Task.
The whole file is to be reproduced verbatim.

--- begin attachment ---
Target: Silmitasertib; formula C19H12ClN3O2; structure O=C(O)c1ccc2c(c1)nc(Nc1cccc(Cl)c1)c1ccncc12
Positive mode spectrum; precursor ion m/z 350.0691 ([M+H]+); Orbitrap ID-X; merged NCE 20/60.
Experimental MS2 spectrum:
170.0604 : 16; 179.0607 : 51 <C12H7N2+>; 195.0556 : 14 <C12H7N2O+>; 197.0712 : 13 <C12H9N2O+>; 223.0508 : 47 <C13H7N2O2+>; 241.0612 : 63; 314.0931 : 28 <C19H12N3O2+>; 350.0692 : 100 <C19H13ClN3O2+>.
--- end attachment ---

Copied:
Target: Silmitasertib; formula C19H12ClN3O2; structure O=C(O)c1ccc2c(c1)nc(Nc1cccc(Cl)c1)c1ccncc12
Positive mode spectrum; precursor ion m/z 350.0691 ([M+H]+); Orbitrap ID-X; merged NCE 20/60.
Experimental MS2 spectrum:
170.0604 : 16; 179.0607 : 51 <C12H7N2+>; 195.0556 : 14 <C12H7N2O+>; 197.0712 : 13 <C12H9N2O+>; 223.0508 : 47 <C13H7N2O2+>; 241.0612 : 63; 314.0931 : 28 <C19H12N3O2+>; 350.0692 : 100 <C19H13ClN3O2+>.